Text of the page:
The violence has become almost an obsessive issue in the campaign, with the Labor Party harking back to prestate days of terrorism by Begin's underground Irgun movement and Begin-led riots in 1952 during a bitter national debate over the acceptance of German reparations for Nazi atrocities against Jews in World War II.

"Yes, Menachem Begin, you are responsible!" shouts one Labor Party campaign advertisement. "One and all recognize the pictures of thugs before us these days . . . Fundamentally, you remain what you have always been."

Outraged, Begin and his Likud supporters have dredged up bitter memories of the forebears of the Labor Party turning over members of the Irgun and Stern Gang to British authorities for hanging. The tone of the campaign prompted Moshe Etzioni, chairman of the Elections Commission, to decry the "vulgarity" of both parties and say, "There are intelligent people running these campaigns. Why do they resort to such things?"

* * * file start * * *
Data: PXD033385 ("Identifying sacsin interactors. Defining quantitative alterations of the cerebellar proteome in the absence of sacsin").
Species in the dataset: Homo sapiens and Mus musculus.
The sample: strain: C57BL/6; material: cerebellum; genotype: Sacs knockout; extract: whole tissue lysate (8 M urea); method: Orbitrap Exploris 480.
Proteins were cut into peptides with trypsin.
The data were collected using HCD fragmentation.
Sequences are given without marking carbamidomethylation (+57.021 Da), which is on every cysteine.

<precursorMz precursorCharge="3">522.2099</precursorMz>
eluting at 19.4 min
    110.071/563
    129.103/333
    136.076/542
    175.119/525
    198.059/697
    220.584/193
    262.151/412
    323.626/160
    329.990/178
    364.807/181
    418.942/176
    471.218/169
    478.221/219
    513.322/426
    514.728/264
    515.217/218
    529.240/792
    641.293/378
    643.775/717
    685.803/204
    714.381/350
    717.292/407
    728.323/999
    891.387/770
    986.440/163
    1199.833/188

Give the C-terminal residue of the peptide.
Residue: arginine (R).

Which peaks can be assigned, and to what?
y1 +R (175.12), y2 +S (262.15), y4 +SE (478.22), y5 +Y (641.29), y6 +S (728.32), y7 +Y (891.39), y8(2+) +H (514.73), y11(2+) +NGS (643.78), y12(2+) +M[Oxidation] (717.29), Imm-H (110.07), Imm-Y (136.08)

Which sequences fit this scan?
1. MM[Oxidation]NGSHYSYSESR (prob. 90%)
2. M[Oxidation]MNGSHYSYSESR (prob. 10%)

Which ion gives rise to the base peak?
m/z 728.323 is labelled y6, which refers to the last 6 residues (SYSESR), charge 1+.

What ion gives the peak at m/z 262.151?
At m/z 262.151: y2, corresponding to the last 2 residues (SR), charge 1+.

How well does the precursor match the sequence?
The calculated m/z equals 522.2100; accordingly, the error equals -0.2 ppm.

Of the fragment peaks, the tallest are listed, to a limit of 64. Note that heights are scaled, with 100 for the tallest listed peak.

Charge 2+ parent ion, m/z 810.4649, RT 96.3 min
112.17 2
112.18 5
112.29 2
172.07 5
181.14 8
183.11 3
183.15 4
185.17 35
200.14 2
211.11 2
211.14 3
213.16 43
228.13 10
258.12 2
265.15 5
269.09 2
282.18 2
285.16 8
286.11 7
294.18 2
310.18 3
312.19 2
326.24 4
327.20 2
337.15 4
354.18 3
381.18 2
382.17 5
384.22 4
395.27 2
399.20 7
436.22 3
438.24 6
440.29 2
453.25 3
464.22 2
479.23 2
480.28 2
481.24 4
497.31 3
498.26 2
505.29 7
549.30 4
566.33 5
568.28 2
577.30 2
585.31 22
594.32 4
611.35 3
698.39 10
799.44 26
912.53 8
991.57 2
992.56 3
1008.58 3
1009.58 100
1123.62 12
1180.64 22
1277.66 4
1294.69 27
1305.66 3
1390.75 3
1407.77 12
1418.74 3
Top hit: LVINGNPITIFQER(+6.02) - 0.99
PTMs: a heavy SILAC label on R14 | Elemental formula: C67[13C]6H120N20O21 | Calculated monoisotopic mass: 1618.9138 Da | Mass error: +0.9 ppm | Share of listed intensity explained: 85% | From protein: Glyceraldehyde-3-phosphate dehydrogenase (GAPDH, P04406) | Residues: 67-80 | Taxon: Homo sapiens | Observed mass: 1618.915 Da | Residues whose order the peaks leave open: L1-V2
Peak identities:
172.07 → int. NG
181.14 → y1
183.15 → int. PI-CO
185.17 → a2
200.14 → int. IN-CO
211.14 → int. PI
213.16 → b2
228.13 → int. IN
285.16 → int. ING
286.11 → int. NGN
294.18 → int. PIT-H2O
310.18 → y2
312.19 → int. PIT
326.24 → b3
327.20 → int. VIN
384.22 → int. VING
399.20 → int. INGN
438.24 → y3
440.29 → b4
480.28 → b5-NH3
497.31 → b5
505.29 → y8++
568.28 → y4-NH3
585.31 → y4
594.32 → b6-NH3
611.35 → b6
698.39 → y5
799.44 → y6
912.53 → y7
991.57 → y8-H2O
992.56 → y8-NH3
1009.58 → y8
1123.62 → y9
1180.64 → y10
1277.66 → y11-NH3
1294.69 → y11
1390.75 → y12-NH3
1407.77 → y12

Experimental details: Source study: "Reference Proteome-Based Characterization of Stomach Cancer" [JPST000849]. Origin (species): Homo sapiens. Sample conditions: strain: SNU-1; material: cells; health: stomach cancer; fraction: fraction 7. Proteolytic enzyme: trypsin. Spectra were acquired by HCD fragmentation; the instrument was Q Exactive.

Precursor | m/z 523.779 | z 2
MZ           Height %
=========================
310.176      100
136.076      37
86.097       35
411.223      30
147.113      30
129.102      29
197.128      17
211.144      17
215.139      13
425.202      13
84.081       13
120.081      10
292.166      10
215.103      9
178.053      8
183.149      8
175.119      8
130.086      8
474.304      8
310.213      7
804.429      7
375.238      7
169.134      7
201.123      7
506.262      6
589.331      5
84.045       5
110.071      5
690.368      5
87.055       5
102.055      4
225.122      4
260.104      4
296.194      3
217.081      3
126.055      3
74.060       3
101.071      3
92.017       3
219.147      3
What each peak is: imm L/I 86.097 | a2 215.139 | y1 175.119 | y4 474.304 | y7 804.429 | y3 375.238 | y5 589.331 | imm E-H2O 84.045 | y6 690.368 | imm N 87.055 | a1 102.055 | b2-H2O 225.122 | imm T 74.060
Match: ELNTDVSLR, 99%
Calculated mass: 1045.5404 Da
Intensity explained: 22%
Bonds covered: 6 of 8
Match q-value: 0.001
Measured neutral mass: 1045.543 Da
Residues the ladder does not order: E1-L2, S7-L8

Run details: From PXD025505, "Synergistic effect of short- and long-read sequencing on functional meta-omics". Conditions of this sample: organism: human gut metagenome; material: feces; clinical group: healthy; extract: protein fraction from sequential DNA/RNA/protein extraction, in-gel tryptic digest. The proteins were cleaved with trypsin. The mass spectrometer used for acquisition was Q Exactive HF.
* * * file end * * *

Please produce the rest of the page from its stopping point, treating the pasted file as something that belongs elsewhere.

Obscured in the emotions and bitter rhetoric have been issues that three months ago both parties thought would dominate the debate:

The steadily deteriorating economy, with inflation at 130 percent annually and with government spending exceeding the gross national product.

The steadily declining immigration of Jews and an alarming rate of emigration from Israel.

The future of the occupied West Bank and Gaza Strip.

Israel's place in the strategic alliance sought by the Reagan administration in hopes of stemming Soviet influence in the Middle East.

Also overshadowing substantial domestic issues has been Begin's success in exploiting the crisis over deployment of Syrian missiles in Lebanon in April and the bombing of Iraq's nuclear reactor June 7. Besides drowning out the issues on which Begin would have been most vulnerable, the crisis atmosphere placed Peres in the untenable position of having to support the Likud's national security position or appearing unpatriotic.